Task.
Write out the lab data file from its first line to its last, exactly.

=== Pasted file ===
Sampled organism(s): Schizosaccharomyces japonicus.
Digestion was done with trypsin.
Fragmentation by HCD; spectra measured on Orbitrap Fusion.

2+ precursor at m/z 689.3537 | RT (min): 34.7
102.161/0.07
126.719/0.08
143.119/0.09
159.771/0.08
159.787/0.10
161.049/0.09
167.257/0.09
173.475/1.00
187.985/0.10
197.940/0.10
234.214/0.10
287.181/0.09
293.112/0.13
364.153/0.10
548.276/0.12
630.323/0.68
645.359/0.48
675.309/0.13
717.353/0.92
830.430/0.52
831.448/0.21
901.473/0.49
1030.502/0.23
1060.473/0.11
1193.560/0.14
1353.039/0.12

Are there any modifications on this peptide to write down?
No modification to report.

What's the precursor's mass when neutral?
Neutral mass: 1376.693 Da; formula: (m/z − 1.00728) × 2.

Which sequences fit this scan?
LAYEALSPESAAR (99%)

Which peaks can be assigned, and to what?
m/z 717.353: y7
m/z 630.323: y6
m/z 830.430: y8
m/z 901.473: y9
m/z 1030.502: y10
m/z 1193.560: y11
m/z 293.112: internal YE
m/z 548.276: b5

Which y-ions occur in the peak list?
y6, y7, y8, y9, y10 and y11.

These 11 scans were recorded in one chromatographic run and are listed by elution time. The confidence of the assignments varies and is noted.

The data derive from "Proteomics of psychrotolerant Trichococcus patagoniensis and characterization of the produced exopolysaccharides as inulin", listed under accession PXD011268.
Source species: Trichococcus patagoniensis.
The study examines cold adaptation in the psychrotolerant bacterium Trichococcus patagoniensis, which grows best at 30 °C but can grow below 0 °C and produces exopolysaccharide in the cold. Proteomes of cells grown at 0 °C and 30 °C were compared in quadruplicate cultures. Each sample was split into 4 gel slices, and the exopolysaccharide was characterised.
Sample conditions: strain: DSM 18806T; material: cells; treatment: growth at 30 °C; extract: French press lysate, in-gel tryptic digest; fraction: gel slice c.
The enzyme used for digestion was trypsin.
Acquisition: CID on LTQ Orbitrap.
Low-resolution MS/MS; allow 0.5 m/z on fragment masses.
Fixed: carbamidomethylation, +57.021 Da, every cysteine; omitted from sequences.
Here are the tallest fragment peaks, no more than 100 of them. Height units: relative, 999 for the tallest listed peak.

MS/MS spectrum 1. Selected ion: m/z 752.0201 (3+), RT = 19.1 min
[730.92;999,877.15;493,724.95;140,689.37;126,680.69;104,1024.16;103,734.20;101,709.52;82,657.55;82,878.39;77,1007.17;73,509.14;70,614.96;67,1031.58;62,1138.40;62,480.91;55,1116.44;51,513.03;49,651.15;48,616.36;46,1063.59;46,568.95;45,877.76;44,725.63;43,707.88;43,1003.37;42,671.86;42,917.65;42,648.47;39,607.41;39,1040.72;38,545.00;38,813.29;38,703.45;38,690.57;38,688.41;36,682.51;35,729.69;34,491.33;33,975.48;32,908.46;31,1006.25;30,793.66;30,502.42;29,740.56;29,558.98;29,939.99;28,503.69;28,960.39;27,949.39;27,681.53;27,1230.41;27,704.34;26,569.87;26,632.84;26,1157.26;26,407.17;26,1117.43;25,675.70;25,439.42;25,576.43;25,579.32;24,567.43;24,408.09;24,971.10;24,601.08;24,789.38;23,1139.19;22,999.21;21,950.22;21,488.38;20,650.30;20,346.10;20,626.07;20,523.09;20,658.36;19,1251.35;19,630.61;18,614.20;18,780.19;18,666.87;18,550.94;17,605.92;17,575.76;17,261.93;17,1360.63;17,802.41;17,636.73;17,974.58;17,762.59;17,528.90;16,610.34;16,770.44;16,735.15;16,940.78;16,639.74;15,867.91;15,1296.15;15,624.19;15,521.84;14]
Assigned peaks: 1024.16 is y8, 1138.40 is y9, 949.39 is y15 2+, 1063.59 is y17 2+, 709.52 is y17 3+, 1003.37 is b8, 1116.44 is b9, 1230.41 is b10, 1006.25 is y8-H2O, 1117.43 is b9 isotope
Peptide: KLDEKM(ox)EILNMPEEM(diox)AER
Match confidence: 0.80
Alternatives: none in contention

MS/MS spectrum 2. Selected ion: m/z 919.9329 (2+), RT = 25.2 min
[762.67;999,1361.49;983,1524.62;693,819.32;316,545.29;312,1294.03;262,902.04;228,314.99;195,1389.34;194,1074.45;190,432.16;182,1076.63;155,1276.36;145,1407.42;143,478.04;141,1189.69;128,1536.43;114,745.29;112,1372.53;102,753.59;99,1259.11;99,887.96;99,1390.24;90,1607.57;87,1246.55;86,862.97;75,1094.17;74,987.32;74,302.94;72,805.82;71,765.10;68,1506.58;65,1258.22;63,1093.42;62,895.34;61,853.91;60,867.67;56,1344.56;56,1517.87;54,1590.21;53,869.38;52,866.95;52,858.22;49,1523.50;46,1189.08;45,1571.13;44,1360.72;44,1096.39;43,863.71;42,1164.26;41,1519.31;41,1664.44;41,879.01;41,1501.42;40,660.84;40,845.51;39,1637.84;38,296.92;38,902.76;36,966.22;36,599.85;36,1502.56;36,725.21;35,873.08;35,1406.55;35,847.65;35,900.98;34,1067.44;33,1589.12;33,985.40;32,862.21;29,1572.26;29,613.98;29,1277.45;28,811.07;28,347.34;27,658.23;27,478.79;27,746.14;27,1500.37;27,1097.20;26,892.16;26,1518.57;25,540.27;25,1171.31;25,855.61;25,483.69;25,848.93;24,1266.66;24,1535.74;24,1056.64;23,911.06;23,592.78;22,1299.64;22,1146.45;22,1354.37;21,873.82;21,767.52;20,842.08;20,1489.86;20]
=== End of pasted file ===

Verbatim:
Sampled organism(s): Schizosaccharomyces japonicus.
Digestion was done with trypsin.
Fragmentation by HCD; spectra measured on Orbitrap Fusion.

2+ precursor at m/z 689.3537 | RT (min): 34.7
102.161/0.07
126.719/0.08
143.119/0.09
159.771/0.08
159.787/0.10
161.049/0.09
167.257/0.09
173.475/1.00
187.985/0.10
197.940/0.10
234.214/0.10
287.181/0.09
293.112/0.13
364.153/0.10
548.276/0.12
630.323/0.68
645.359/0.48
675.309/0.13
717.353/0.92
830.430/0.52
831.448/0.21
901.473/0.49
1030.502/0.23
1060.473/0.11
1193.560/0.14
1353.039/0.12

Are there any modifications on this peptide to write down?
No modification to report.

What's the precursor's mass when neutral?
Neutral mass: 1376.693 Da; formula: (m/z − 1.00728) × 2.

Which sequences fit this scan?
LAYEALSPESAAR (99%)

Which peaks can be assigned, and to what?
m/z 717.353: y7
m/z 630.323: y6
m/z 830.430: y8
m/z 901.473: y9
m/z 1030.502: y10
m/z 1193.560: y11
m/z 293.112: internal YE
m/z 548.276: b5

Which y-ions occur in the peak list?
y6, y7, y8, y9, y10 and y11.

These 11 scans were recorded in one chromatographic run and are listed by elution time. The confidence of the assignments varies and is noted.

The data derive from "Proteomics of psychrotolerant Trichococcus patagoniensis and characterization of the produced exopolysaccharides as inulin", listed under accession PXD011268.
Source species: Trichococcus patagoniensis.
The study examines cold adaptation in the psychrotolerant bacterium Trichococcus patagoniensis, which grows best at 30 °C but can grow below 0 °C and produces exopolysaccharide in the cold. Proteomes of cells grown at 0 °C and 30 °C were compared in quadruplicate cultures. Each sample was split into 4 gel slices, and the exopolysaccharide was characterised.
Sample conditions: strain: DSM 18806T; material: cells; treatment: growth at 30 °C; extract: French press lysate, in-gel tryptic digest; fraction: gel slice c.
The enzyme used for digestion was trypsin.
Acquisition: CID on LTQ Orbitrap.
Low-resolution MS/MS; allow 0.5 m/z on fragment masses.
Fixed: carbamidomethylation, +57.021 Da, every cysteine; omitted from sequences.
Here are the tallest fragment peaks, no more than 100 of them. Height units: relative, 999 for the tallest listed peak.

MS/MS spectrum 1. Selected ion: m/z 752.0201 (3+), RT = 19.1 min
[730.92;999,877.15;493,724.95;140,689.37;126,680.69;104,1024.16;103,734.20;101,709.52;82,657.55;82,878.39;77,1007.17;73,509.14;70,614.96;67,1031.58;62,1138.40;62,480.91;55,1116.44;51,513.03;49,651.15;48,616.36;46,1063.59;46,568.95;45,877.76;44,725.63;43,707.88;43,1003.37;42,671.86;42,917.65;42,648.47;39,607.41;39,1040.72;38,545.00;38,813.29;38,703.45;38,690.57;38,688.41;36,682.51;35,729.69;34,491.33;33,975.48;32,908.46;31,1006.25;30,793.66;30,502.42;29,740.56;29,558.98;29,939.99;28,503.69;28,960.39;27,949.39;27,681.53;27,1230.41;27,704.34;26,569.87;26,632.84;26,1157.26;26,407.17;26,1117.43;25,675.70;25,439.42;25,576.43;25,579.32;24,567.43;24,408.09;24,971.10;24,601.08;24,789.38;23,1139.19;22,999.21;21,950.22;21,488.38;20,650.30;20,346.10;20,626.07;20,523.09;20,658.36;19,1251.35;19,630.61;18,614.20;18,780.19;18,666.87;18,550.94;17,605.92;17,575.76;17,261.93;17,1360.63;17,802.41;17,636.73;17,974.58;17,762.59;17,528.90;16,610.34;16,770.44;16,735.15;16,940.78;16,639.74;15,867.91;15,1296.15;15,624.19;15,521.84;14]
Assigned peaks: 1024.16 is y8, 1138.40 is y9, 949.39 is y15 2+, 1063.59 is y17 2+, 709.52 is y17 3+, 1003.37 is b8, 1116.44 is b9, 1230.41 is b10, 1006.25 is y8-H2O, 1117.43 is b9 isotope
Peptide: KLDEKM(ox)EILNMPEEM(diox)AER
Match confidence: 0.80
Alternatives: none in contention

MS/MS spectrum 2. Selected ion: m/z 919.9329 (2+), RT = 25.2 min
[762.67;999,1361.49;983,1524.62;693,819.32;316,545.29;312,1294.03;262,902.04;228,314.99;195,1389.34;194,1074.45;190,432.16;182,1076.63;155,1276.36;145,1407.42;143,478.04;141,1189.69;128,1536.43;114,745.29;112,1372.53;102,753.59;99,1259.11;99,887.96;99,1390.24;90,1607.57;87,1246.55;86,862.97;75,1094.17;74,987.32;74,302.94;72,805.82;71,765.10;68,1506.58;65,1258.22;63,1093.42;62,895.34;61,853.91;60,867.67;56,1344.56;56,1517.87;54,1590.21;53,869.38;52,866.95;52,858.22;49,1523.50;46,1189.08;45,1571.13;44,1360.72;44,1096.39;43,863.71;42,1164.26;41,1519.31;41,1664.44;41,879.01;41,1501.42;40,660.84;40,845.51;39,1637.84;38,296.92;38,902.76;36,966.22;36,599.85;36,1502.56;36,725.21;35,873.08;35,1406.55;35,847.65;35,900.98;34,1067.44;33,1589.12;33,985.40;32,862.21;29,1572.26;29,613.98;29,1277.45;28,811.07;28,347.34;27,658.23;27,478.79;27,746.14;27,1500.37;27,1097.20;26,892.16;26,1518.57;25,540.27;25,1171.31;25,855.61;25,483.69;25,848.93;24,1266.66;24,1535.74;24,1056.64;23,911.06;23,592.78;22,1299.64;22,1146.45;22,1354.37;21,873.82;21,767.52;20,842.08;20,1489.86;20]